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Yard CSAs: Hey, Neighbor—You Gonna Eat That?

There's nothing like a box of lovingly, locally grown fruits and veggies to kick off a week (or two) of good eating.

We all love a good CSA. There's nothing like a box of lovingly, locally grown fruits and veggies to kick off a week (or two) of good eating. Of course, it'd be awfully nice if we all had green thumbs and could grow our own food in our own yards, but a couple of things tend to stop us: No yard, no time, and/or no green thumb.

If you don't have a yard, you're back to the supermarket or the joys of the CSA. Otherwise, there is an in-between option: If you do have a yard but aren't likely to use it to grow food, you're what farm yard CSAers might call an opportunity.

The rain stopped falling long enough Thursday afternoon for Sharon Leopardi to pull a few weeds from her backyard garden.

It's not actually her backyard. And it's not her only garden.

In this particular backyard on Logan Avenue, the 24-year-old is growing radishes, carrots and spinach. Elsewhere in her collection of backyard gardens around the city, Leopardi grows beets, onions, squash and 40 varieties of tomatoes.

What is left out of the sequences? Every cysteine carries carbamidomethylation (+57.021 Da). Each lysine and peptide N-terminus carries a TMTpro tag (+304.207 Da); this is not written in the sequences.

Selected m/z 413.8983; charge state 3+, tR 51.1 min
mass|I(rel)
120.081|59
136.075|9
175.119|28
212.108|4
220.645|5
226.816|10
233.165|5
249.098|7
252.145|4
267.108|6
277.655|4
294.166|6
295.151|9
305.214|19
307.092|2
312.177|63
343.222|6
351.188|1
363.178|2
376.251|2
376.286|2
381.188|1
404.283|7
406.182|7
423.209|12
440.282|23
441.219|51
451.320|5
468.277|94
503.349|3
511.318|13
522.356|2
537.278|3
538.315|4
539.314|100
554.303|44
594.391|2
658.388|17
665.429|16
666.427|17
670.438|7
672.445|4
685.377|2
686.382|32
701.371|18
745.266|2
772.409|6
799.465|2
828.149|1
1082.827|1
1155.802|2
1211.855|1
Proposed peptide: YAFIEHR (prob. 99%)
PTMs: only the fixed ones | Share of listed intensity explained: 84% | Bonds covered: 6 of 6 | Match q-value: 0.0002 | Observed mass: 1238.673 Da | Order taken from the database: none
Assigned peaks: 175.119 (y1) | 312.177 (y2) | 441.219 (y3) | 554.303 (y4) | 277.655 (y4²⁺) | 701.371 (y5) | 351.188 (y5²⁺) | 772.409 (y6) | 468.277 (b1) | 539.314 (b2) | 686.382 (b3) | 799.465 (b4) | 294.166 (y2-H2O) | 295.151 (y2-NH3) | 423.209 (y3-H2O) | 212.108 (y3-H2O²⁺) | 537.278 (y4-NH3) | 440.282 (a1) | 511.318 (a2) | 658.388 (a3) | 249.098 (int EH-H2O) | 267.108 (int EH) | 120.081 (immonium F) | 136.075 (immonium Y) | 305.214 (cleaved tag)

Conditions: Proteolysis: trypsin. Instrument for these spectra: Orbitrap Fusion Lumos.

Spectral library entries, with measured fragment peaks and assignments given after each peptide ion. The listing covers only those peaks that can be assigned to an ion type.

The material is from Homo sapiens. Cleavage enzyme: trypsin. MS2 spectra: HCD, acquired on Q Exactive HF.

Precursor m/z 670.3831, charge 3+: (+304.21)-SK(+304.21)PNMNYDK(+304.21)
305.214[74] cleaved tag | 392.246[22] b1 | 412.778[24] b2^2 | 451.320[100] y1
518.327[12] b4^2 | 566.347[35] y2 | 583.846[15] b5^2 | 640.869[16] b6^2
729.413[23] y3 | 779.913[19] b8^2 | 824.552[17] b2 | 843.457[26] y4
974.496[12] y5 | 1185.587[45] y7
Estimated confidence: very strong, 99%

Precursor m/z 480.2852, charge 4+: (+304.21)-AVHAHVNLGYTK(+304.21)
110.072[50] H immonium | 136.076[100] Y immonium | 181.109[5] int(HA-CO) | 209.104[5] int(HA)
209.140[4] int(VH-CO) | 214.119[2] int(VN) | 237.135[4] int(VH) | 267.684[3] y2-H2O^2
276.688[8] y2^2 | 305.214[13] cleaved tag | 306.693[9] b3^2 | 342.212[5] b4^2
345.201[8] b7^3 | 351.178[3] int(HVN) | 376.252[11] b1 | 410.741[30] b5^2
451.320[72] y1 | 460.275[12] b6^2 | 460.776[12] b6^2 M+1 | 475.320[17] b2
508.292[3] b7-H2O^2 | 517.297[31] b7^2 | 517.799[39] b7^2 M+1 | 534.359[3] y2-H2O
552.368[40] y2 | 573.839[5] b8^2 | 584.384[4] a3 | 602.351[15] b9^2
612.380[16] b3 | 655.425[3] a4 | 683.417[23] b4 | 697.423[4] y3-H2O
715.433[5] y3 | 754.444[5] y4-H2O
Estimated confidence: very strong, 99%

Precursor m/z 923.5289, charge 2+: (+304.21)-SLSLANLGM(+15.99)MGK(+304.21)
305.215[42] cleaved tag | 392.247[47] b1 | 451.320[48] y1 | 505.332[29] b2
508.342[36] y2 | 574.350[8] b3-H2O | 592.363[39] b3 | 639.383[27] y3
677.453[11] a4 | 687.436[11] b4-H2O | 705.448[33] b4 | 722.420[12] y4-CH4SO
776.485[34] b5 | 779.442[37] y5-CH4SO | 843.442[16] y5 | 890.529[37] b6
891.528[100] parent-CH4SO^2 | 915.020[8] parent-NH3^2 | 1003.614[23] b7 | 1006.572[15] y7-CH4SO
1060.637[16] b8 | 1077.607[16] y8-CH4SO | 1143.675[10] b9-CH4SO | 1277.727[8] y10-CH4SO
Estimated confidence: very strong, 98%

It seems like such a reasonable idea:

  • There are yards
  • Not everybody has a use for theirs
  • Use those yards to grow food
  • Sell it
  • \n

Leopardi is in Salt Lake City. Here in Denver, another industrious urban farmer/forager runs a yard CSA:

[O]verhead can be significantly lower in neighborhood CSAs that do not have to lease land and equipment. Fossil-fuel consumption for Farm Yard is pretty low too, but not zero, says Debbie. “I had this friend build me a really special bike trailer, but it’s almost impossible to move this much produce on a bike,” she laments, gesturing to the truckload of squash we’d harvested before the apples. On this day, having been to three gardens in her Ford truck and filled it up twice, I could see there was no way to do this on a bike. Still, this produce is darned local, and the carbon footprint of the CSA is about as small as you can get outside of growing your food in your own garden, which is how Farm Yard started.


Sounds delicious. The concept exists elsewhere, as well. These folks in Arizona are on it. Long Island, too. There are plenty of reasons to be excited about urban farming—and this is an exciting variety. Do you know of folks in your neck of the woods with CSAs like this? Let us know.

Illustration by Corinna Loo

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